Not only will you save on storage fees but you’ll have extra income for those upgrades you always wanted. Your RV will also run better when the components are used more frequently.

The expanding rental market © Rex Vogel, all rights reserved

Can you really trust those renters?

Now that I’ve gotten you all excited about making lots of money by renting out your RV, let’s talk about the less exciting topic: the renters. Peer-to-peer RV rental companies like RV Share and Outdoorsy not only vet the renters for you but have a massive insurance policy to protect you, at no extra cost to you.

You have the complete freedom to decline potential renters at any time and for any reason. Most of these rental sites will require the renter to make a profile first that will include some personal information and history that you can look through to decide if you think you can really trust them to treat your RV well.

In the off chance that something does end up happening to your RV, the renter’s security deposit and renters insurance can cover the cost of fixing it before you even have time to worry about it.

Worth Pondering…

Decide whether or not the goal is worth the risks involved. If it is, stop worrying.

―Amelia Earhart

Escape Winter in an RV: The How and Where

Hit the road and escape to warmer weather!

Winter is upon us and travelers looking to escape the cold are seeking new ways to travel this season after being mostly shut down last year. While looking for that sunny and warm getaway seems to be universal, many are still looking for ways of travel that avoid large, crowded airports and busy hotels with lots of small, shared spaces like elevators and hallways.

This is just one of the reasons RV travel has soared in popularity over the last year and throughout the pandemic.

Coachella Valley © Rex Vogel, all rights reserved

According to a survey conducted by Lending Tree, “Interest in RVs was up 41 percent and 56 percent, respectively, in January and February 2021 compared to the year prior.” And when planning a getaway this winter, RVing checks many boxes: It’s a great way to travel safely in today’s COVID environment, it’s a quick and easy way to leave the expected bitter cold behind, and it also makes for a truly unique experience when visiting sunny hot spots like Southern Arizona and South Texas.

Colorado River Historic Park in Yuma © Rex Vogel, all rights reserved

No RV? No problem!  

You’ve tried Airbnb or VRBO, now it’s time to try a peer-to-peer RV rental company to experience the RV trend! This is an easy way to explore the open road and get a taste of the RV lifestyle without the commitment of buying your own. Whether renting in a hometown location and hitting the road to your destination or securing an RV rental upon arrival at your destination, a rental makes it easy.

Organ Pipe Cactus National Monument © Rex Vogel, all rights reserved

One of the most popular, Outdoorsy, offers hundreds of RVs in all shapes and sizes for rent across the country, perfect for your next getaway. Rentals start at $109/night.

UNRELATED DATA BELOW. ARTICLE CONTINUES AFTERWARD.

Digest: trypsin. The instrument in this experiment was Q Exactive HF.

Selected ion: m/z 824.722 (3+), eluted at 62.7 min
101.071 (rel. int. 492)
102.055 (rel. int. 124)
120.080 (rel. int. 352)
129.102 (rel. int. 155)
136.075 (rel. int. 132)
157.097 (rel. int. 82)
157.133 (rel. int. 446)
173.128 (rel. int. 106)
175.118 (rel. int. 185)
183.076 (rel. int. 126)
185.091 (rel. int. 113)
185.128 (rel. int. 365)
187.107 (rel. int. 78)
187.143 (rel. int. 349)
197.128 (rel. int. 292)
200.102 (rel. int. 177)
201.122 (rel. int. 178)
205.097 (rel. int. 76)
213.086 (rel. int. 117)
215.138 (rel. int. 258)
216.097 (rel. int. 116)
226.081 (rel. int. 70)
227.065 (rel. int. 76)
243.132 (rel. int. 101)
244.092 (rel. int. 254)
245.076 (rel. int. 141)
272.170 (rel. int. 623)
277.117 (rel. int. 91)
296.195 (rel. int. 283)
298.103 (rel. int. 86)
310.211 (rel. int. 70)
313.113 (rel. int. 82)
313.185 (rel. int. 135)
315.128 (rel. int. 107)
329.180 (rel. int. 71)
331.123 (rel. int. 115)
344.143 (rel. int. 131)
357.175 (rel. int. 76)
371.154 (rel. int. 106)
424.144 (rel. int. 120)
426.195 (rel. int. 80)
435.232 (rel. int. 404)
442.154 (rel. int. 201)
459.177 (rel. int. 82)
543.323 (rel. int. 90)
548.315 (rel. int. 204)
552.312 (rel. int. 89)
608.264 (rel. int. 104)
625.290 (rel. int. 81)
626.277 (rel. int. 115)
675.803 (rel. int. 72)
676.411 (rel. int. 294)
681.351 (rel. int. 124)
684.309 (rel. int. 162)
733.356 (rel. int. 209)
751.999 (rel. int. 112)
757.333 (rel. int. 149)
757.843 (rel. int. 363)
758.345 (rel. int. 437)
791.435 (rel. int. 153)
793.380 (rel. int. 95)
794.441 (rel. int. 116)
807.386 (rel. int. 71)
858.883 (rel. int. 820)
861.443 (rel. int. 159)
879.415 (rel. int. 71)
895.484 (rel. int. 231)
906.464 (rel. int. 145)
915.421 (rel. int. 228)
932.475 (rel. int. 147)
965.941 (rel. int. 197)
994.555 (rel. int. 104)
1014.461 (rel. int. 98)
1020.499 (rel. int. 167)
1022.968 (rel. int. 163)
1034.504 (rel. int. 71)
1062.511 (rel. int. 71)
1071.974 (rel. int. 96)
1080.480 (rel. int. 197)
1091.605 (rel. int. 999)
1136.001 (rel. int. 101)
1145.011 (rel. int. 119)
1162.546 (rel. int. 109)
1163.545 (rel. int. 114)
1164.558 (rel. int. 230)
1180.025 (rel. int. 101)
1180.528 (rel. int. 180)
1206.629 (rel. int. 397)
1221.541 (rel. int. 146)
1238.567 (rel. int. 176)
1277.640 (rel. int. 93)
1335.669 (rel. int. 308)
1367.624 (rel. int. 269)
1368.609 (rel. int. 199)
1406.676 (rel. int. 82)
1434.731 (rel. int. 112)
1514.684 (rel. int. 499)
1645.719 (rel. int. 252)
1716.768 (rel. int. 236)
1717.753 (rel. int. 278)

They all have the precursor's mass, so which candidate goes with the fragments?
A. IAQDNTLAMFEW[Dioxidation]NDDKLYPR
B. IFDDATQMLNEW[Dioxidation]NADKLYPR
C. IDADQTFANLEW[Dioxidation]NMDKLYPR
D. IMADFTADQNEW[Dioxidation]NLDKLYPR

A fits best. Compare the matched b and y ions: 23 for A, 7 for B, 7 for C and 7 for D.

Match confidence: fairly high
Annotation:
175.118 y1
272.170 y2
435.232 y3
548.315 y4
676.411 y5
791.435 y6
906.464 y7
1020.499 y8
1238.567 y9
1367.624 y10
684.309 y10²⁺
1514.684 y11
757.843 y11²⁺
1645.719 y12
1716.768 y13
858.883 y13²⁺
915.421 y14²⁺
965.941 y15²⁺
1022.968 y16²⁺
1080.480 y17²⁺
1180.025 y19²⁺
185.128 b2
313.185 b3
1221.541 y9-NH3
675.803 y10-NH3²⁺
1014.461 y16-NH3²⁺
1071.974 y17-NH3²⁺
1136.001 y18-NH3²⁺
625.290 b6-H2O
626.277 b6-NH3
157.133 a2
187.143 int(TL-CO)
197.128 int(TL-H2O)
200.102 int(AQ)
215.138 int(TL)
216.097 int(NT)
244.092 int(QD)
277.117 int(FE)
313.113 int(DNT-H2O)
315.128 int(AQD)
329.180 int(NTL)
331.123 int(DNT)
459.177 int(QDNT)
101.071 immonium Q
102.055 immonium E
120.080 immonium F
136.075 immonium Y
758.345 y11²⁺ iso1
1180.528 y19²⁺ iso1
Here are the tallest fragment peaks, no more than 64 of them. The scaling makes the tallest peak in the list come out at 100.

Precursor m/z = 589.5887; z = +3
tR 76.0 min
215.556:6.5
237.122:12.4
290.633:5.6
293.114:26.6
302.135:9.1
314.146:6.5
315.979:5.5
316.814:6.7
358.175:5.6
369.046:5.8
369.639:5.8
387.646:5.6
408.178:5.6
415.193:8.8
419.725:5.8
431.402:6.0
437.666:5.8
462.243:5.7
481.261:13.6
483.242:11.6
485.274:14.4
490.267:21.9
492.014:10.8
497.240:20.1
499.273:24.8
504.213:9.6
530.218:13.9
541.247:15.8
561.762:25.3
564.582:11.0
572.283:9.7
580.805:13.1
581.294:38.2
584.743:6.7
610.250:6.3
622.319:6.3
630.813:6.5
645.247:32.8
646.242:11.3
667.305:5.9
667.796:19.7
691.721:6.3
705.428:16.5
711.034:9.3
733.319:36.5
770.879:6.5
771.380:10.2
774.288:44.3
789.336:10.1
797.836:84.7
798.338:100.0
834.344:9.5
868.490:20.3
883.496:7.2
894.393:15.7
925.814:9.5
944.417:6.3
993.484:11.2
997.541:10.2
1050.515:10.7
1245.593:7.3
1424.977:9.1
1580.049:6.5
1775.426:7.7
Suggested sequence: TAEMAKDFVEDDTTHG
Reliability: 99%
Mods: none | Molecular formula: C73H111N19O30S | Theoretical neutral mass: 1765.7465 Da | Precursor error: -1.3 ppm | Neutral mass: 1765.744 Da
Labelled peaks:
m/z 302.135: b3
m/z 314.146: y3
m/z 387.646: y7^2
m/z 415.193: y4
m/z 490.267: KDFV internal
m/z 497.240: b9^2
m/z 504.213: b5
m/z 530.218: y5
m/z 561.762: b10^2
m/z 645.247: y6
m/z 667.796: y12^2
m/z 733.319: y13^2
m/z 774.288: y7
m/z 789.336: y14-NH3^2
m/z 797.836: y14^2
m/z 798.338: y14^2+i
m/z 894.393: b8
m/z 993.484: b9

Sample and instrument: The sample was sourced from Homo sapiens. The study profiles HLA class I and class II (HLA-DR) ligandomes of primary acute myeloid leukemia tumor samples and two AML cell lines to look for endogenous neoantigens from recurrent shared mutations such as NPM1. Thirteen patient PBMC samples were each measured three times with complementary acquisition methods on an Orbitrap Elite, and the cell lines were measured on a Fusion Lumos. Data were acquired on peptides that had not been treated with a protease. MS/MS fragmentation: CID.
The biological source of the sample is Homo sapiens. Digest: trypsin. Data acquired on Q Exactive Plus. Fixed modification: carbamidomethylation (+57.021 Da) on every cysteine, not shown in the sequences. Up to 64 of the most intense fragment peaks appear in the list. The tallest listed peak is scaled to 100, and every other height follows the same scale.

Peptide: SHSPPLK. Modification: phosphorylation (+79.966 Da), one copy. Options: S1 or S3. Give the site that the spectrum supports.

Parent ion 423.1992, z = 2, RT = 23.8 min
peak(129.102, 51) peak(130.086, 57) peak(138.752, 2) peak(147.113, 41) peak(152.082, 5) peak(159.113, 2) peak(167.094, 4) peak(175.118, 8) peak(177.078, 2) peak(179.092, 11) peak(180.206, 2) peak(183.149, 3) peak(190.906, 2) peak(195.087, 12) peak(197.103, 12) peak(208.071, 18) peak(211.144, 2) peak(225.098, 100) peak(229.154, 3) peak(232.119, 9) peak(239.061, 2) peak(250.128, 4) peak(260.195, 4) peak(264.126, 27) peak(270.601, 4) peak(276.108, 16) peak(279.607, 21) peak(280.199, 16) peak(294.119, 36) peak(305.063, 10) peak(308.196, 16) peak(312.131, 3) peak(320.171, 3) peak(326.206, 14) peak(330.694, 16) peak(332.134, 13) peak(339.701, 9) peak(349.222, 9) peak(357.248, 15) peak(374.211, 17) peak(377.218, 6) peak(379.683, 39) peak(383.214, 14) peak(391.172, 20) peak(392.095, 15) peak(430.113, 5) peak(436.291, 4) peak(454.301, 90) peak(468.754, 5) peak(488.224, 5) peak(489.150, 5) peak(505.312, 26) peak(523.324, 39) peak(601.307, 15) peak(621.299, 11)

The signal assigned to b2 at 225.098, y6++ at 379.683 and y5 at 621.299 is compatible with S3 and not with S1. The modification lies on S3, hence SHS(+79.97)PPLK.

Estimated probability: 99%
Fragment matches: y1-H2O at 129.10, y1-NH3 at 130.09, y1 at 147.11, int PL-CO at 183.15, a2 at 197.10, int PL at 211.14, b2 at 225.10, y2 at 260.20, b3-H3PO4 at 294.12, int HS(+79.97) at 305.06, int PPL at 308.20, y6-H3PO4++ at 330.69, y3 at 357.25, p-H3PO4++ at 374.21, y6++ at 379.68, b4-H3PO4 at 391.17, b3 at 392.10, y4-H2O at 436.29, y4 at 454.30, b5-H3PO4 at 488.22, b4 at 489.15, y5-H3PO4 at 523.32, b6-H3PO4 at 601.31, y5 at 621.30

Now where to RV? The southwest is home to some of the best winter RV resorts in the country. Here are some fantastic options to explore this winter and enjoy the sunshine and 70-plus degree weather.

Related Article: Why You Need to RV in the South This Winter

California

Palm Springs © Rex Vogel, all rights reserved

Located in the Coachella Valley with the snow-capped peaks of the San Jacinto Mountains for the backdrop, Palm Springs has long been an upscale escape for area visitors and famous figures. Movie stars and mob bosses ditched L.A. to vacation here during the town’s first boom in the 1920s, popularizing a Spanish-Mediterranean architectural style.

Today, the village has grown and attractions consist of much more than just hanging out poolside. Whether it’s golf, tennis, polo, taking the sun, hiking, or a trip up the aerial tram, Palm Springs is a winter desert paradise.

Palm Springs © Rex Vogel, all rights reserved

The Indian Canyons are one of the most beautiful attractions for any Palm Springs visitor, especially if you love to hike. You can hike Palm Canyon, Andreas Canyon, and Murray Canyon. Unlike other area trails, most of the trails in the Indian Canyons follow running streams. Washingtonia filifera (California Fan Palm), and indigenous flora and fauna are abundant.

Tahquitz Canyon © Rex Vogel, all rights reserved

The waterfalls of Tahquitz Canyon are truly astounding, flanked by lush greenery and picturesque wildlife. The crisp water rushing past you tumbles 60 feet from apex to completion.

Palm Springs and the San Jacinto Mountains © Rex Vogel, all rights reserved

The beautiful San Jacinto Mountains are the backdrop to Palm Springs. You can visit the top of the San Jacinto Mountain via the Palm Springs Aerial Tramway. It’s the world’s largest rotating tramcar. It travels up over 2.5 miles along the breathtaking cliffs of Chino Canyon. The weather is about 30 degrees cooler so you can go from warm to cool weather in a 10-minute tram ride.

Related Article: A Dozen Amazing Spots to Visit with your RV during Winter

VillageFest rocks Palm Canyon Drive every week with a dazzling array of delightful fare. Fall hours are 6–10 pm. 

Coachella Valley Preserve